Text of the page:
OurCrowd’s Jonathan Medved predicts startup boom for Australia
Tuesday, November 24, 2015/
Australia is set to experience a “startup boom” and has the potential to take a place alongside the world-leaders, the CEO of the world’s largest equity crowdfunding site says.
Israel-based OurCrowd CEO Jonathan Medved is a strong supporter and “confidant” to Prime Minister Malcolm Turnbull, and tells StartupSmart he thinks Australia has the talent and leadership to take on the world.
“Australia is in the process of embracing innovation in a big way, and this is great news,” Medved says.
“Your entrepreneurs are spectacular. The ones I’ve met are world class and there’s a lot of money here that can flow into this.”
Although Australia is currently far behind the biggest startup hubs in the world, Medved things will accelerate quickly if it’s all done right.
“The ecosystem is several years behind the leaders in Silicon Valley, Israel and elsewhere, but now you’re playing catch-up real fast,” he says.
“You’re going to see this sector grow at a very, very rapid rate – with VC fund formation, crowdfunding and large capital pools.
“I love this place, and in the long-term the trend line is up and to the right. Australia is really going to boom here.”
Although Silicon Valley and Israel are well out in front, he says Australia has the potential to come close behind.
“I’d welcome Australia into the number three spot soon – I’d love to be followed by you guys,” Medved says.
Government as an enabler
Medved says the Turnbull government needs to adopt a hands-off approach to innovation policies.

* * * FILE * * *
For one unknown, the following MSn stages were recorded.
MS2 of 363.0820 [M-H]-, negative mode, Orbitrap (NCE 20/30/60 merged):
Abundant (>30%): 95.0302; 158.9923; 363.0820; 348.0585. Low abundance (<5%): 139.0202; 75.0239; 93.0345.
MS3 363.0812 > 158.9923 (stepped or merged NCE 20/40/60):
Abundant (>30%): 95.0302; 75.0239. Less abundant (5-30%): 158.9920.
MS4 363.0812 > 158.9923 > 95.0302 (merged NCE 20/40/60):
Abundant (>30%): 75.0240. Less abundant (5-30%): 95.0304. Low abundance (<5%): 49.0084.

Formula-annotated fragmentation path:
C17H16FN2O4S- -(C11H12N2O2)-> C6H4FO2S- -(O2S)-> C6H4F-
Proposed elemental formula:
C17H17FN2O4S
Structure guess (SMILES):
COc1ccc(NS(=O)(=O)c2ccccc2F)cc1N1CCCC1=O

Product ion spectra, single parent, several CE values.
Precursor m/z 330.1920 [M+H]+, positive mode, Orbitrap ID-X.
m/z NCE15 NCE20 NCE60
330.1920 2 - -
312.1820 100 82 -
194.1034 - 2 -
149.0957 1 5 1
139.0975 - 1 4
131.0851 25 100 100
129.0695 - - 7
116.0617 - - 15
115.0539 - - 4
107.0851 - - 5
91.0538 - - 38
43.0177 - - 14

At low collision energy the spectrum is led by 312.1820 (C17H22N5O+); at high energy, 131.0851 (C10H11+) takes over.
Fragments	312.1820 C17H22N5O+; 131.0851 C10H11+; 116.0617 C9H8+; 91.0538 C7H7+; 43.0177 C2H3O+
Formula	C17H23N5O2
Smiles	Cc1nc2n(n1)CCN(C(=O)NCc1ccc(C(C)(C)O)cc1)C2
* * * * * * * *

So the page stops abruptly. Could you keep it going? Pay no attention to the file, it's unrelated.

“The government cannot pick winners,” he says.
“Government shouldn’t be the investor in these startups; it should enable the private economy.
“The government isn’t sitting there in Silicon Valley and backing Facebook and Google. If you want to create a Facebook or Google the government has to be an enabler and then get the hell out of the way and let the business community do what it needs to do.
“For them it’s about making sure your infrastructure – education, regulations and taxes – is right.
“Australia is very close to being quite right in most of those areas and the work is going on.”
Medved says Turnbull is on the right track so far.
“Turnbull gets it – he’s got a business background and he was talking about innovation before it was fashionable,” Medved says.
“These aren’t just buzzwords from a prime minister, this is stuff he deeply believes in and understands.
“You’re fortunate enough to have a PM who knows what blockchain is and is tech-savvy. He gets it and that’s a huge advantage for any country trying to expand.
“He’s very committed to turning Australia into an innovation-driven economy and on focusing not just on natural resources but on human capital.”
Lessons from Israel
Medved spoke to the recent Australian trade mission to Israel, and says we have a lot to learn from his home country.
“What Australia can learn from Israel is you don’t have to be a massive country with hundreds of millions of people to build a vibrant startup economy,” he says.
“The innovation economy is now multilateral and international. You don’t build companies on your own anymore – investment is global, innovation is global. You don’t focus on the Australia market per se, you figure out how to conquer the world.
“Sometimes people are too often happy building me-too copies for the local market.
“That’s not going to get you really rich. Solving a problem everyone needs solving and going to the world will get you really rich.”
From the frontlines
Startups, synagogues and soonicorns: Exploring the world’s most innovative ecosystem Charlotte Petris Timelio founder
Australia needs to follow the UK and introduce a flexible work bill Gemma Lloyd WORK180 founder
The ‘anti-startup’ story: How to turn $1,000 into $15 million with no investment Alex Georgiou ShineHub co-founder
New venture? How to decide who and what to bring along for the ride Colin Anson pixevety co-founder
Five critical questions: Are you listing your startup too soon? Lisa Schutz Verifier founder
Three massive influencer marketing fails businesses can learn from Anthony Richardson Q-83 founder